20. LRShooting

    LRShooting Member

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    Man, this thread is givin me a good laugh with the comments.

    Anyways, the trigger is moved foward and linked to the actual mechanism via linkage (typical of bull pups) so that it will stay in the normal postion you are use too, not back where the action is. As far as the bolt goes, im not sure. I was just told it could be modified to move the handle forward without having to cut out the action like typically is done on bull pups.

    I just cant see this thing taking off. Too much expense, no real advantage, and the market for those who really want one is so small that it would be extremely limited financially.
     
  21. WestKentucky

    WestKentucky Member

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    The thought is intriguing but the more I think about it the more downsides I see to it. Bolt location would make it difficult to operate the action. Trigger would require some linkage which means crappy trigger. Forward mounted scope could be attached to the bullpup chassis, but if that wasn't made easy then your going barrel mount which will take at least some accuracy away. Last but not least bolt guns for me anyway are high powered rifle rounds with a fair amount of blast. Don't need to be any closer to that than I already have been.
     
  22. Sol

    Sol Member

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    I don't know how I would feel by having the action that close to my precious and beautiful face.

    Though I do like the look of the Walther WA 2000. Which isn't a bolt rifle.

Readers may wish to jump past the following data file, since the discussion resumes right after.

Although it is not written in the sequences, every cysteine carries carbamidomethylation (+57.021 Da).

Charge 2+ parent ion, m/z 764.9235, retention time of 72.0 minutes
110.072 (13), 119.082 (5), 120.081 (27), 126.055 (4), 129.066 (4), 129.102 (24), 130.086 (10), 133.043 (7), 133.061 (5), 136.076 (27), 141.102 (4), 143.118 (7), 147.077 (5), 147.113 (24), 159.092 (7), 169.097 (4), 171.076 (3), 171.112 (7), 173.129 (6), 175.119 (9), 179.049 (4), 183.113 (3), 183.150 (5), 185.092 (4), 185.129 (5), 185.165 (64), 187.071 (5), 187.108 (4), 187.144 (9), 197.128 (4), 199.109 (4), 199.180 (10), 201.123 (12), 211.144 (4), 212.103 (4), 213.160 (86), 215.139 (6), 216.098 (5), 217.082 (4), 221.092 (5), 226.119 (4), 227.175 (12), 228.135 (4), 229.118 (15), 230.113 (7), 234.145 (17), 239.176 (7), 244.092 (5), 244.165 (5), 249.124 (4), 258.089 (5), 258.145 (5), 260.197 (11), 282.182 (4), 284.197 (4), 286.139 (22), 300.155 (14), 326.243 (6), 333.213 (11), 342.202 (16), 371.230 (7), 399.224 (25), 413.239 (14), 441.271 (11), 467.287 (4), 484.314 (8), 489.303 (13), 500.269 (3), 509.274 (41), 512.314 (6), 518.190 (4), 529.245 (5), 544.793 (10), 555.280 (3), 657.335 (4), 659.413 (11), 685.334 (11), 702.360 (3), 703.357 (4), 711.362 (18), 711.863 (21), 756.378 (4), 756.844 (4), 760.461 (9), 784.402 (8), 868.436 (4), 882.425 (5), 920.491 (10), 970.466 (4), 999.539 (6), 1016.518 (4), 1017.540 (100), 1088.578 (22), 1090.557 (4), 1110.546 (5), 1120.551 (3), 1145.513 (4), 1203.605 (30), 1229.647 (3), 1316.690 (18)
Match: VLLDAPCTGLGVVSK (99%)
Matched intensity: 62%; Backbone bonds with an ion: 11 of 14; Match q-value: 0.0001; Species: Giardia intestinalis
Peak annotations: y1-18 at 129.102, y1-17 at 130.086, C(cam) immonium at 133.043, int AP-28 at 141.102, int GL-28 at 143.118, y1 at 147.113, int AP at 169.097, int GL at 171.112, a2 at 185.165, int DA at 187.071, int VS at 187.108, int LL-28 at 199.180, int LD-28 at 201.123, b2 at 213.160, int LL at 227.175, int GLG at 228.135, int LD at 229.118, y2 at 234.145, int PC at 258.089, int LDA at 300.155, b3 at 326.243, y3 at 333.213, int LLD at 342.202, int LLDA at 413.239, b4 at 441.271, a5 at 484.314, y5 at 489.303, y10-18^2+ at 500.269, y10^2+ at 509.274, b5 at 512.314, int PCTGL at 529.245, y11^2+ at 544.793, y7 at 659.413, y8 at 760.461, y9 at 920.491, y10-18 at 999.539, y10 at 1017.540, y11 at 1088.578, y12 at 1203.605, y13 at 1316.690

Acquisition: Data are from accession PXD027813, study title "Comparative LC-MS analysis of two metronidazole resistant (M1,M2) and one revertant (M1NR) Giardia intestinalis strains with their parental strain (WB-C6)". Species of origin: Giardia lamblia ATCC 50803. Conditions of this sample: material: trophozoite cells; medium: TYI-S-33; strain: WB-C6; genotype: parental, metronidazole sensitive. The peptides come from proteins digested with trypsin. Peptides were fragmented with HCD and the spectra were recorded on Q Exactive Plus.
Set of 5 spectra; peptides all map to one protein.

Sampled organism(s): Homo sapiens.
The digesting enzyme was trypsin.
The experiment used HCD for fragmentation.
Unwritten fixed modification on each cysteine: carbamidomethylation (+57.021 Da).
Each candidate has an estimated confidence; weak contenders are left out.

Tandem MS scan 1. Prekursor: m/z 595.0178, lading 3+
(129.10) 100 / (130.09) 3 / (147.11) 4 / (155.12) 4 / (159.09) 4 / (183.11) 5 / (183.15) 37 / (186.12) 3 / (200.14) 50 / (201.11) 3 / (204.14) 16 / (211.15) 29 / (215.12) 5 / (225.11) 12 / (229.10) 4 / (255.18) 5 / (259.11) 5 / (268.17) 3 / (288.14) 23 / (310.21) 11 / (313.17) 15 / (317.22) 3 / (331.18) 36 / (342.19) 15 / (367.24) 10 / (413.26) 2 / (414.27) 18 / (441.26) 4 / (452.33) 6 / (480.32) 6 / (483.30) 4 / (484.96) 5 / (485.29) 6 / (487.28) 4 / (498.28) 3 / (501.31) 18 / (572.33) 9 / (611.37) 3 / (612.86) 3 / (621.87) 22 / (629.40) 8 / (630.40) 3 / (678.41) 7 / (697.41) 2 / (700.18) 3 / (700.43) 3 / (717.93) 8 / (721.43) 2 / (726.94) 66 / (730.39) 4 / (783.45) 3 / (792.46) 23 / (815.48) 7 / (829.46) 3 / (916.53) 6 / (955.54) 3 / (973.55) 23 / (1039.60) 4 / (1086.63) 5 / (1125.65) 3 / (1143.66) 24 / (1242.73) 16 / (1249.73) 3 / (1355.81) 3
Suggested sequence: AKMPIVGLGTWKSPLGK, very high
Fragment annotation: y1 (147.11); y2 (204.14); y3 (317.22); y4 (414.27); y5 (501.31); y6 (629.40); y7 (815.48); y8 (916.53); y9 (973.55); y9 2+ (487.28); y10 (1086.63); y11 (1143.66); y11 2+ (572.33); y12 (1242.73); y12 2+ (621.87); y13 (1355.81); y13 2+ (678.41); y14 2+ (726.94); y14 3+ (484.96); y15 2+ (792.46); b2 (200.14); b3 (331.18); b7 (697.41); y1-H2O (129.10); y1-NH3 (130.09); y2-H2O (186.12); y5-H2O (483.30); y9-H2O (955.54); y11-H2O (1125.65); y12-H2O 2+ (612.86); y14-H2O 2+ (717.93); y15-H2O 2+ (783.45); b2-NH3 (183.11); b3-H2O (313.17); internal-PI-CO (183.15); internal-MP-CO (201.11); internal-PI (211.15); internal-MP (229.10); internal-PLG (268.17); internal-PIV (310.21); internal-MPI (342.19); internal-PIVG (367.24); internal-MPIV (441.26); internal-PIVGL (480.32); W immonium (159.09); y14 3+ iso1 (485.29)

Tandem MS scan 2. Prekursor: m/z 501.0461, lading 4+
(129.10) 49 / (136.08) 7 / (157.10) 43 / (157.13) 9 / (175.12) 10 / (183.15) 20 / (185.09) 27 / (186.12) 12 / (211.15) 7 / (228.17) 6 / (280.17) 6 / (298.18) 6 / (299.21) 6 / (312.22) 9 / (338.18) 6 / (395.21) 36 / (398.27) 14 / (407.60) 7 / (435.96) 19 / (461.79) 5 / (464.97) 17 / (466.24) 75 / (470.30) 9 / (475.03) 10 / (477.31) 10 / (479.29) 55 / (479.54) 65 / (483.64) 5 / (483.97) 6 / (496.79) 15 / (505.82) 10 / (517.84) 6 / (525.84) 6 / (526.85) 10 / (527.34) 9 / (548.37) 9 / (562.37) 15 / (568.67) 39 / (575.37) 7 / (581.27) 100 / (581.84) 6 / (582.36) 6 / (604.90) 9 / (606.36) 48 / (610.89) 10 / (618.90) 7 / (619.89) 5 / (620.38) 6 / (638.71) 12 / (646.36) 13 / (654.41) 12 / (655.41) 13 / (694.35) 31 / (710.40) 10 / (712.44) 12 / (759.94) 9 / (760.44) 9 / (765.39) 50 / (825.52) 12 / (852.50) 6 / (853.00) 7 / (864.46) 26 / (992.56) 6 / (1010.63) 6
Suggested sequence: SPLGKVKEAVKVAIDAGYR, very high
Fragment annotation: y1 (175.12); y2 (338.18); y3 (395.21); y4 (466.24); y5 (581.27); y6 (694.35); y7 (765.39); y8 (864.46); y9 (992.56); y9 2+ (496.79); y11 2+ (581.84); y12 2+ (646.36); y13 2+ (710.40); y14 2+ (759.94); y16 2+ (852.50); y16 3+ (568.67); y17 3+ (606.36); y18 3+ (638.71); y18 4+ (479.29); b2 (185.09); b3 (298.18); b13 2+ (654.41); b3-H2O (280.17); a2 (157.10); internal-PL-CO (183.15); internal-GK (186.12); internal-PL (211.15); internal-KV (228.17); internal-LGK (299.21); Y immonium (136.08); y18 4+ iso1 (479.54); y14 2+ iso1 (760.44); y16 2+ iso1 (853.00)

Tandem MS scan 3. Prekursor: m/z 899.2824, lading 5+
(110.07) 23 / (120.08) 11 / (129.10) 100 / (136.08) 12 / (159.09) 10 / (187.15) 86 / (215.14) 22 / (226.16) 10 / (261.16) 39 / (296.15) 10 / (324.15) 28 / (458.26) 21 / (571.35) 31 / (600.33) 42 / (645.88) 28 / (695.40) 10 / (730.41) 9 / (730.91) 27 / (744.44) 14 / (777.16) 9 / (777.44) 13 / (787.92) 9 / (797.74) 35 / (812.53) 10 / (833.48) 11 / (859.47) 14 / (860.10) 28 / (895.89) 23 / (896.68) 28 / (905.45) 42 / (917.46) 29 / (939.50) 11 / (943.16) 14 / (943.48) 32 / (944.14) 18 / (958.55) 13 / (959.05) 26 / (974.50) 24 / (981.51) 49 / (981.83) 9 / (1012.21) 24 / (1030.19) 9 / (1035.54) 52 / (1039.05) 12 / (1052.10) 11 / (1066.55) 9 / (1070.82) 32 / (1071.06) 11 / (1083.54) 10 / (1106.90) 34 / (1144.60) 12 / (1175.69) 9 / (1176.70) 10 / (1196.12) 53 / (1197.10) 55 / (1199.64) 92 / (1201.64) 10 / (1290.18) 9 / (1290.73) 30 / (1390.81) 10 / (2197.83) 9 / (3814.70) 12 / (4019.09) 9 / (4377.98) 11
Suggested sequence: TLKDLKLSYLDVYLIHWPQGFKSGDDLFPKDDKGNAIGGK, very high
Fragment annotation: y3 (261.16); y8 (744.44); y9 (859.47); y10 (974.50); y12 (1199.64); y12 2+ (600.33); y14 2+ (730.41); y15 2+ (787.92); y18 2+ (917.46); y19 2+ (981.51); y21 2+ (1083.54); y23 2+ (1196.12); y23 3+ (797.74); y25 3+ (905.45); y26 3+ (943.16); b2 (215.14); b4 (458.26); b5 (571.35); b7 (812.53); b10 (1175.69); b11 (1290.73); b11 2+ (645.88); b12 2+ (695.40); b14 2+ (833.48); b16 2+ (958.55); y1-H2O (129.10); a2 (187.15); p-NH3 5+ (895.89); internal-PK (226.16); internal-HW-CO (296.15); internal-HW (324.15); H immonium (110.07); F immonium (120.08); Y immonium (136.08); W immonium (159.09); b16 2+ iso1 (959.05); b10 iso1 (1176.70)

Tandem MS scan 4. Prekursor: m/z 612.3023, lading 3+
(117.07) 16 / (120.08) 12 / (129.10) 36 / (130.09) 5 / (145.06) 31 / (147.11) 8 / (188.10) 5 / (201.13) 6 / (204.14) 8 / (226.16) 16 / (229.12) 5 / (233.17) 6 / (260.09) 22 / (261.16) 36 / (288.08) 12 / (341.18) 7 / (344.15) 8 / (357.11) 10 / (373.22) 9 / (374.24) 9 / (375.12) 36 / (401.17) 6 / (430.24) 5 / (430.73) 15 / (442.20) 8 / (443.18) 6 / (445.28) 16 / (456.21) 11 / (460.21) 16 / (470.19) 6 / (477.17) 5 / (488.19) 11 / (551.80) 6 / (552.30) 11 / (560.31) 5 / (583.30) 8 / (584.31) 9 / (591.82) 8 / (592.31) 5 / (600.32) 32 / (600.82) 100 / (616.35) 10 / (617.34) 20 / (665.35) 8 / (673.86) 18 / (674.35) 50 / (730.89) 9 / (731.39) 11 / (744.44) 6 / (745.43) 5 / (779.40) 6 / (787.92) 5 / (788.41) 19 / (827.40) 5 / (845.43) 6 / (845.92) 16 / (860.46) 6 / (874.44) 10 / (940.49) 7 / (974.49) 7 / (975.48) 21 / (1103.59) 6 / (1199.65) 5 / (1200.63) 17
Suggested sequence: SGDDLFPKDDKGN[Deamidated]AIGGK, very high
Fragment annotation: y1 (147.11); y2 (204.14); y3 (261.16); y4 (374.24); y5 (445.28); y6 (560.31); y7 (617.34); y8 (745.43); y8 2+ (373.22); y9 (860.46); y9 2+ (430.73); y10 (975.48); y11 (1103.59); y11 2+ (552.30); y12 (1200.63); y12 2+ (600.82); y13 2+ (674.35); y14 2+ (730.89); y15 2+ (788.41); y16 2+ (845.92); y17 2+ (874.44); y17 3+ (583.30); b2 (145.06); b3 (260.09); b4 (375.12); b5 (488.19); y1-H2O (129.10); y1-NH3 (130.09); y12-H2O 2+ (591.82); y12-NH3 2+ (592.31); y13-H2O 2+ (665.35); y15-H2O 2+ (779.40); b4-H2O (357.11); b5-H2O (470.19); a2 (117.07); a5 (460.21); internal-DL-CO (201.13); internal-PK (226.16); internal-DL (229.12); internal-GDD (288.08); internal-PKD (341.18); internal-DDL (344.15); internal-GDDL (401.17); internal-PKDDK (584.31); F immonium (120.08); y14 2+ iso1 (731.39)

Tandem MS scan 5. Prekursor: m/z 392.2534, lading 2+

23. kozak6

    kozak6 Member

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    A bolt action doesn't really benefit that much from a bullpup action. Any reduction in length is made up for with clumsiness in cycling, degraded trigger pull, and terrible balance. And if it doesn't leave the bench, overall length is irrelevant.

    $1000 is silly :D. $1000 gets you a nice bolt rifle and great optic. Think about that.

    Now, a bullpup 9mm semiautomatic carbine? Sign me up (as long as it's much less than $1000).
     
  24. justin22885

    justin22885 member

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    degraded trigger pull is not necessarily true, if youre judging it based on more common bullpups like the AUG or tavor which uses a push link type of system, maybe, but thats about a generalized as saying all semi automatics are dirty cycling because the AR-15 has direct impingement... point is bullpups designed to use a pull linkage system are capable of just as light and crisp of a trigger pull as any other

    as for a bullpup bolt action, the only way id consider this is with a straight pull like a K31 that had an oprod extension to relocate the bolt handle somewhere else while still protecting the oprod within the stock and since bolt actions are generally ranged weapons that arent going to be used for room clearing theres generally no purpose to making one shorter

    on the other-hand, a manually operated action capable of some speed like say a pump action or a lever action where you could shoot more rapidly where you may like a shorter weapon, so long as you can still free float the barrel to take advantage of all its accuracy, it could be an interesting weapon, im always looking for ways to omit the gas system and on larger caliber weapons where the recoil generally dictates youre not going to have an immediate follow-up shot opportunity, a manual action could be interesting
     
  25. bannockburn

    bannockburn Member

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    Bullpup bolt action rifle? No thanks.